"I am in my nineteenth year here," Cassidy stated. " I've had a long time to think, contemplate and plan what would I do as CEO? My goal was to remind people of our mission my Board of Directors and Trustees and people throughout the New England States. Remind the other states what we do to support and promote their commerce, agriculture and industry. I really wanted to get into the fundraising business because I had realized that the only way to secure this facility for the future is to raise dramatic sums of money that we can't earn on our own."
He explained that the casino issue was "bearing down on me like a freight train with greased rails" at the time he took over as ESE CEO and that the issue had been "percolating" in the area for years.
"I had trying been trying to talk about how a casino built in Springfield, or even Palmer for that matter, could potentially undermine this organization and put its future in jeopardy and I couldn't get an audience," Cassidy said. He added that he attended all casino presentations in Springfield and tried to no avail to speak with multiple parties involved with the proposals.
He continued, "I don't blame anybody for that I think most people take the ESE for granted, 'Well, the place has always been here.' They don't understand the capital intensity of the plant. They don't understand that when we had red ink [lost money] because it was a rainy fair, up until the early seventies, Mr. Brooks would actually write a check to bridge the gap. They don't realize that Helen Storrow gave the equivalent of about $13 million to the facility. They don't understand that Mr. Moses gave tens of millions of dollars in today's dollars, providing capital to build buildings here."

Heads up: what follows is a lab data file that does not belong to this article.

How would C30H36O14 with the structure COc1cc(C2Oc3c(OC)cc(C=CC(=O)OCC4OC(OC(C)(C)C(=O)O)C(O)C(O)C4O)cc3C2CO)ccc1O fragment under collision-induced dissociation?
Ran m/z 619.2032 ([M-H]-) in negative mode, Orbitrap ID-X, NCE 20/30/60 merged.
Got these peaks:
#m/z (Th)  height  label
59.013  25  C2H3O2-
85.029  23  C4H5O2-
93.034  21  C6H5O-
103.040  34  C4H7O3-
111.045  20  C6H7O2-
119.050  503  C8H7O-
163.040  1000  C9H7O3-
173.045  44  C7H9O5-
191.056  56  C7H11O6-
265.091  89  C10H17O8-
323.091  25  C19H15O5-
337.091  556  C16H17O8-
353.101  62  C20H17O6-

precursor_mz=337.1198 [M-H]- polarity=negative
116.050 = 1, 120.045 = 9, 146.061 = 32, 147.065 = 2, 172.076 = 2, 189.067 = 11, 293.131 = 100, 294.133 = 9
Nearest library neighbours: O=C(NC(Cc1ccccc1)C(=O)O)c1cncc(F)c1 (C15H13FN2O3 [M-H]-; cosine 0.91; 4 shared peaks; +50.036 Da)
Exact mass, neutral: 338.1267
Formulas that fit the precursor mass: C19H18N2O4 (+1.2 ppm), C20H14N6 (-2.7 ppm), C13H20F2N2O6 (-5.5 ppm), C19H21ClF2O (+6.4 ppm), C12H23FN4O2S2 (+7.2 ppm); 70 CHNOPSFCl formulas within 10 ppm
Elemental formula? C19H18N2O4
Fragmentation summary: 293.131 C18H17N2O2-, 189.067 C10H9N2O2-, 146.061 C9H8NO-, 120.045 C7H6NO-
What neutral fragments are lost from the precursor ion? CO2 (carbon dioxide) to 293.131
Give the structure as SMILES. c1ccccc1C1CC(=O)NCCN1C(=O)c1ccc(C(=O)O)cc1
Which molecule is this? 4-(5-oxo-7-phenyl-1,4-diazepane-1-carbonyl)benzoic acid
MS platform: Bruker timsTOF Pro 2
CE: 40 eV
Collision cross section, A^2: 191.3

Soon after accepting the new position, the Bronson Companies knocked on his door, according to Cassidy. He explained that they talked at length, but that admittedly he had never seriously considered putting a casino on the ESE before. He liked the fact that they were "sensitive" to the Big E and understood its importance.
Cassidy described one ESE board members' reaction when he ran the idea by him. "One of the directors said to me, 'Are you out of your mind? Do you want to be the guy that brings Las Vegas to your hometown?'"
From the beginning, Cassidy wanted to be up front about the possible casino. "My job as a CEO is not to withhold info from the Board of Directors or the residents of West Springfield. I could not, in good conscience withhold this from my community. We owe it to the town to give them a chance to look at it," he said.